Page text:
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  • solo 401k for spouse

    My wife used to work and accumulated a low six figure figure in a SEP at VG. I would like her to open a solo 401k account and roll the SEP money into it so I can start doing backdoor Roths for her. Applying for a EIN for her "side" business with the IRS can be done online but I have some questions:

    1. Income- does she even need to earn any income for the business? Looking online you can open a solo 401k at multiple vendors with a EIN.

    2. Let's say she does what WCI advises and earns a couple bucks doing online surveys. Looking online you need to earn at least $600 before you file a 1099 MISC. Does she need to file any income with the IRS to make the income "official" even if it's a trivial amount? Or just save a copy of what she earned if the IRS ever questions why she applied for the EIN?

    This feels like the machinations of the backdoor Roth when people used to advise waiting to do the conversion. Now everyone just does the conversion immediately.

  • #2
    Was the SEP from her own business? Or from another employer?
    1. I’m not comfortable advising on whether she is eligible to open a solo-k solely to r/o the SEP (assuming she owned her own business) but spiritrider should be. And I believe those answers would make a difference. Of course, any custodian will let you open a solo-k. It is up to HER (and her CPA) to determine whether she is qualified to do so. The custodian is merely the facilitator. Kind of like they don’t ask how much you earn when you contribute to a Roth IRA.
    2. I hope WCI is not still advising this. If he is, I wouldn’t take it as gospel for enabling opening a solo-k under the regs. Certainly not for a “couple of bucks”. He wouldn’t have to defend you before the IRS if it were ever questioned. Of course she needs to report any income she earns - reporting it doesn’t make it official, it just means you are complying with the law. Assuming you file a joint return, she would report it on a schedule C and the profits would be included with with your income, adjustments, deductions, etc.
    Our passion is protecting clients and others from predatory and ignorant advisors. Fox & Co CPAs, Fox & Co Wealth Mgmt. 270-247-6087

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    • #3
      As alluded to by jfoxcpacfp, were these SEP IRA contributions made by her W-2 employer or from her own business. Only the latter would enable the adoption of a one-participant 401k without current income from a trade or business.

      In the final QBI regulations, the IRS affirmed that the seminal ruling on being engaged in a trade or business is SCOTUS Higgins v. Commissioner.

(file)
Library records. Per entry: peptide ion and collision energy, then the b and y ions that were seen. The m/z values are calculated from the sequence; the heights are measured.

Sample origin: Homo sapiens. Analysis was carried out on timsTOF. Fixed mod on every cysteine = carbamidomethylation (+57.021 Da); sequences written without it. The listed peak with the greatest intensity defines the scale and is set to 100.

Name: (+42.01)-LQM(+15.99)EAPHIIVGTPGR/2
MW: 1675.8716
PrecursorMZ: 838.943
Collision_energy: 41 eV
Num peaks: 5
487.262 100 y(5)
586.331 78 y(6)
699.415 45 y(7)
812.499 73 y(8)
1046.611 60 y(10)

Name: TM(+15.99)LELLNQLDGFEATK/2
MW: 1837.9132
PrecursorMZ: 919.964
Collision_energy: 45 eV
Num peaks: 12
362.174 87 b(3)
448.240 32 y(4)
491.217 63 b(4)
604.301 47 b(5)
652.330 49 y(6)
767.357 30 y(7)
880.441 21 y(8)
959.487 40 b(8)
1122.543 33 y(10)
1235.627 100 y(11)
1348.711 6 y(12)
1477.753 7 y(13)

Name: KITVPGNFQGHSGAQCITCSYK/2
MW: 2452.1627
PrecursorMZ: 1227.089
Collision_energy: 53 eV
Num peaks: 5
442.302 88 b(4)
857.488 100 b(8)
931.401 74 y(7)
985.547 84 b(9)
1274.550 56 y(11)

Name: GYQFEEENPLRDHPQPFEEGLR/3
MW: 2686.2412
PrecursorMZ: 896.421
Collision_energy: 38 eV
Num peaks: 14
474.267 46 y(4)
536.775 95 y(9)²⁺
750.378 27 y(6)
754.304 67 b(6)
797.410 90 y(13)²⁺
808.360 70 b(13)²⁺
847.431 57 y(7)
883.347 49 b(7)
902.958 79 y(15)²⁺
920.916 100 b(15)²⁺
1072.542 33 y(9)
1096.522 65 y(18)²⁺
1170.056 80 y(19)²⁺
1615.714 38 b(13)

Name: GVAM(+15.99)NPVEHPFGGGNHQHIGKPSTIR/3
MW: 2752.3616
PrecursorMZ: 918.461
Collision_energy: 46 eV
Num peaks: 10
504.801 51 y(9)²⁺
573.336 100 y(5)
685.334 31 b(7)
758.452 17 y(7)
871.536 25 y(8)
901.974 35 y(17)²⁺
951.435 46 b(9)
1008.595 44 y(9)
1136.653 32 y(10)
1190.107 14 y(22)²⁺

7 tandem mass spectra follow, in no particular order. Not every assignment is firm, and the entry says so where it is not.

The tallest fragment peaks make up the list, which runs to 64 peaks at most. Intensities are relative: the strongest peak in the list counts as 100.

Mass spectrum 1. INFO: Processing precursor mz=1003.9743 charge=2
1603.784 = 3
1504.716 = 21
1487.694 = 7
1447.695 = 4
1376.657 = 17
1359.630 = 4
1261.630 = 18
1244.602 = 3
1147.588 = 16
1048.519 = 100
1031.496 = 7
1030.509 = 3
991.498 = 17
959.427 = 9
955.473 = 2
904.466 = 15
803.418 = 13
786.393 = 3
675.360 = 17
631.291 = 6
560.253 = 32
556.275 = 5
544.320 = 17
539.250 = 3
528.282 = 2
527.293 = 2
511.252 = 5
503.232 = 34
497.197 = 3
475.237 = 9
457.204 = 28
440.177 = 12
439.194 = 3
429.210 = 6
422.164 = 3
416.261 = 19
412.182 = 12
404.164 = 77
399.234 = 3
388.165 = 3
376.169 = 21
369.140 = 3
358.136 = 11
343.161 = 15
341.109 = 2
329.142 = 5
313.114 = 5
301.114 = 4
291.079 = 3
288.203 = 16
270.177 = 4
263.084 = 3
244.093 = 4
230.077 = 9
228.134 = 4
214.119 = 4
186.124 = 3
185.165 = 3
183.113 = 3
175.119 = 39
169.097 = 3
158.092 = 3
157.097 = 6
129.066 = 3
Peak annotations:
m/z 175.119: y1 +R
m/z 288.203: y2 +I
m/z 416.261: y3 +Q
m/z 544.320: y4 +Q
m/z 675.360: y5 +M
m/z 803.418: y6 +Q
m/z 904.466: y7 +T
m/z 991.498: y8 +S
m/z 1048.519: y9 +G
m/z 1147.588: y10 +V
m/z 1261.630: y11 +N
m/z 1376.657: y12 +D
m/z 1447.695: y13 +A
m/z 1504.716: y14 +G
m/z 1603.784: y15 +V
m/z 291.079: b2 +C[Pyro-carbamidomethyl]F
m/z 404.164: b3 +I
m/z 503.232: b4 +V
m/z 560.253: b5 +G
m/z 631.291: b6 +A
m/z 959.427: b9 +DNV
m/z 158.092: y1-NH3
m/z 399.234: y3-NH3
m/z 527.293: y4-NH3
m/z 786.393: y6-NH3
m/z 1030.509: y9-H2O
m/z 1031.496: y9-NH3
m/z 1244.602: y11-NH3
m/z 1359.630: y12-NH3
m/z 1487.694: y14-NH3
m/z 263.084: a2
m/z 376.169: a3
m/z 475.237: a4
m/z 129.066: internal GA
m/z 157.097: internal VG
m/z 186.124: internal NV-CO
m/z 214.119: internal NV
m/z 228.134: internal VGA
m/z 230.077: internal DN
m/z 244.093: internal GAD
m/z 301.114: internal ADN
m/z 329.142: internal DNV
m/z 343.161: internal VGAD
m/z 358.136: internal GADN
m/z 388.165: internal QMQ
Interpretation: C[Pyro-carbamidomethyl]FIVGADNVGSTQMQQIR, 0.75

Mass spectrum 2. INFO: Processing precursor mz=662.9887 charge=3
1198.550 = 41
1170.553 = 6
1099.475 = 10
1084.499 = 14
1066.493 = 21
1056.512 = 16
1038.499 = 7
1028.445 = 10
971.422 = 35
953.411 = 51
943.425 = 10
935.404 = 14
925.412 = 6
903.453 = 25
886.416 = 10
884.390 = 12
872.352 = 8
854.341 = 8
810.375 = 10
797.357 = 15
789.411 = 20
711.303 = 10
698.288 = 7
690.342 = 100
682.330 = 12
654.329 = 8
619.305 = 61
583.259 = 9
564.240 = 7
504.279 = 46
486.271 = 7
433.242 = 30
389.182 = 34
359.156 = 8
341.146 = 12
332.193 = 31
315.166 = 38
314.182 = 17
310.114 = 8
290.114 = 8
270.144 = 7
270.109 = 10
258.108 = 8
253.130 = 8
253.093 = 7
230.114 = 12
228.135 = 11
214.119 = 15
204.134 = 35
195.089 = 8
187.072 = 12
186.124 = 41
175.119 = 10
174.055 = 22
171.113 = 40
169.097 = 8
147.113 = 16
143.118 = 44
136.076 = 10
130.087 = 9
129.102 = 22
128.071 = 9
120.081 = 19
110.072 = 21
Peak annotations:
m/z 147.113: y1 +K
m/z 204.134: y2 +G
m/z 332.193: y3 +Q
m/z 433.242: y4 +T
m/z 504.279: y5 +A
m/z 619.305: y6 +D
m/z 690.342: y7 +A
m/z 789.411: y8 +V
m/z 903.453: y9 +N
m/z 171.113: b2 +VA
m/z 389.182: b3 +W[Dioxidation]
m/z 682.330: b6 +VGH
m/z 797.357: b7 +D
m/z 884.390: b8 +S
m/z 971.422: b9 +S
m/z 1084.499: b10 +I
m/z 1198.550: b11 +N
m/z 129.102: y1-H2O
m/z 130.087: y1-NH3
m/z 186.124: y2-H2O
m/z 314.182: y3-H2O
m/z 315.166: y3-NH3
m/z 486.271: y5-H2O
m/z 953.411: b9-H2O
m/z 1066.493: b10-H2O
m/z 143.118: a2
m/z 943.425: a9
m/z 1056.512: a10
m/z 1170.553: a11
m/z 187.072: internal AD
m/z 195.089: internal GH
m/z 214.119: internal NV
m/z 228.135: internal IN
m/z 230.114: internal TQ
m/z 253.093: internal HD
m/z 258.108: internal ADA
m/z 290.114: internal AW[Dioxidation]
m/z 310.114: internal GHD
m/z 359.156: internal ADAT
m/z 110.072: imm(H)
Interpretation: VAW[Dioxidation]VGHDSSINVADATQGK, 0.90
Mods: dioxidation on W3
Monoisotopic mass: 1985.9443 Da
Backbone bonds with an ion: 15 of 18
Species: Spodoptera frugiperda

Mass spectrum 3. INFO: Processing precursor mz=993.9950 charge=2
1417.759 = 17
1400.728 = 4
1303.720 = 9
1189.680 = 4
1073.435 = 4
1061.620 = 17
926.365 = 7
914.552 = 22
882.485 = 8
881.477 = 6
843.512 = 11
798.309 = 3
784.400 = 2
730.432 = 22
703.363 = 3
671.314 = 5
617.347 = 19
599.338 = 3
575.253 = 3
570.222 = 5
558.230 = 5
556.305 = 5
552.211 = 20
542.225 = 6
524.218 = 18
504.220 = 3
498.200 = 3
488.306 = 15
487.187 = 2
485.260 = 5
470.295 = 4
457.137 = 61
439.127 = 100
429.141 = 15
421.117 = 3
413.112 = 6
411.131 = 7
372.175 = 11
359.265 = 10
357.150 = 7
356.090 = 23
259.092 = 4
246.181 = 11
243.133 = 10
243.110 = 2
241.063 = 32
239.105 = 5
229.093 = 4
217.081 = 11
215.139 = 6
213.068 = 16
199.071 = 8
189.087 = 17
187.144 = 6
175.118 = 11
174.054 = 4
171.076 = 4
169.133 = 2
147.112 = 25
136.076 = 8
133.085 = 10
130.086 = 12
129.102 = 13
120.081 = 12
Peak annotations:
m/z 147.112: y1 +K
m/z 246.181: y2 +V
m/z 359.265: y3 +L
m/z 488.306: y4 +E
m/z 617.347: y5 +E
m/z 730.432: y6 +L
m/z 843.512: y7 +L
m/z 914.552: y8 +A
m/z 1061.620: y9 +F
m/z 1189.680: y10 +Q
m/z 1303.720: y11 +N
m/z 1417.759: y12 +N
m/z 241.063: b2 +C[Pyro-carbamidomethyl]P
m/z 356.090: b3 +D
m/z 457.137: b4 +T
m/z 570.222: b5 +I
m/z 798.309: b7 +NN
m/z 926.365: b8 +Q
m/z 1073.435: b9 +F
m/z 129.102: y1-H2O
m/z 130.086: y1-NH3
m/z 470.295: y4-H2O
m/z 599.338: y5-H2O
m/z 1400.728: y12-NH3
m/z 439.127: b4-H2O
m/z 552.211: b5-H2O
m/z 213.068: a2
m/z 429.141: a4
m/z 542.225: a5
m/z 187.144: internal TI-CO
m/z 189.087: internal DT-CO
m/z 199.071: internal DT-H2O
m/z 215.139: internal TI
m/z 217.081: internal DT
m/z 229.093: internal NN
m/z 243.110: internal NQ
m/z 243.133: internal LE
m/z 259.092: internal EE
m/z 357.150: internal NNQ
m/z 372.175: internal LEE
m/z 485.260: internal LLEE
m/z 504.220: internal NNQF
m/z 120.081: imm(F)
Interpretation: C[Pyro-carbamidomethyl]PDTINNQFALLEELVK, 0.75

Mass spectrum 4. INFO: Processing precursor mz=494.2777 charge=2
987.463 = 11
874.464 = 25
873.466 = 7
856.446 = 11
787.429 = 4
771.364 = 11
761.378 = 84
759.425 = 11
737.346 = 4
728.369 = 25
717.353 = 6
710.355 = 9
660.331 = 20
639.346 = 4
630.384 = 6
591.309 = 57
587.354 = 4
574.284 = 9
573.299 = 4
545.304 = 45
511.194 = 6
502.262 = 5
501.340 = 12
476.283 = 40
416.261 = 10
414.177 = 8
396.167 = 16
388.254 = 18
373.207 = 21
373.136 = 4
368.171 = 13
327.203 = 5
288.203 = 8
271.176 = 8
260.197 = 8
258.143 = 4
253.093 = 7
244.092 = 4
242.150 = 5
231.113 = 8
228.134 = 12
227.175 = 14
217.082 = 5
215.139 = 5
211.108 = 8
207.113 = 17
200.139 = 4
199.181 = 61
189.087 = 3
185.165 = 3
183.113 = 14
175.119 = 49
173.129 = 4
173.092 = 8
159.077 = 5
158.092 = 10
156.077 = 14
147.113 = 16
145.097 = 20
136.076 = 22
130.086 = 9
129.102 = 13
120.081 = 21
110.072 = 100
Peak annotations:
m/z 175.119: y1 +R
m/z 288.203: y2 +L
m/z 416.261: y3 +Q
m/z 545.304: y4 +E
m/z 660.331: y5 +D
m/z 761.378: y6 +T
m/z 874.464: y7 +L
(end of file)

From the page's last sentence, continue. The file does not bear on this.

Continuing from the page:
​​​​​​​In that ruling they established that the individual must have a good faith intention to make a profit or with the belief that a profit can be made from the activity and there is considerable, regular, and continuous activity.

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      • #4
        Originally posted by spiritrider View Post
        As alluded to by jfoxcpacfp, were these SEP IRA contributions made by her W-2 employer or from her own business. Only the latter would enable the adoption of a one-participant 401k without current income from a trade or business.

        In the final QBI regulations, the IRS affirmed that the seminal ruling on being engaged in a trade or business is SCOTUS Higgins v. Commissioner.

        In that ruling they established that the individual must have a good faith intention to make a profit or with the belief that a profit can be made from the activity and there is considerable, regular, and continuous activity.
        She was an optometrist who worked as an independent contractor at a Lasik center. So the money was from her own business but that has been 15+ years. There is a $150k in the SEP account.

        I have been nudging her to work a part-time gig just so she could open a 401k and/or have an employer 401k to roll the money out of the SEP for years. No luck.

        Appreciate the advice from the both of you.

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        • #5
          Read the last sentence in my first paragraph above again. To put it another way.

          Under 401(c), a individual is a self-employed individual eligible to adopt, maintain and contribute to a one-participant 401k, if they have self-employed earned income in the current or any prior year.

          Since your wife had self-employed earned income in a prior year, she can adopt a one-participant 401k without any current income. Unless she took demonstrative steps to terminate her sole proprietorship. Normally, a sole proprietorship exists from inception until death.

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          • #6
            Originally posted by spiritrider View Post
            Read the last sentence in my first paragraph above again. To put it another way.

            Under 401(c), a individual is a self-employed individual eligible to adopt, maintain and contribute to a one-participant 401k, if they have self-employed earned income in the current or any prior year.

            Since your wife had self-employed earned income in a prior year, she can adopt a one-participant 401k without any current income. Unless she took demonstrative steps to terminate her sole proprietorship. Normally, a sole proprietorship exists from inception until death.
            She never formally shutdown her independent contractor status. She just stopped working since having kids.

            I was able to find her TIN on her VG statement and I will use it to open up a solo 401k at VG.

            Much thanks. Only regret was I wish I pursued this earlier.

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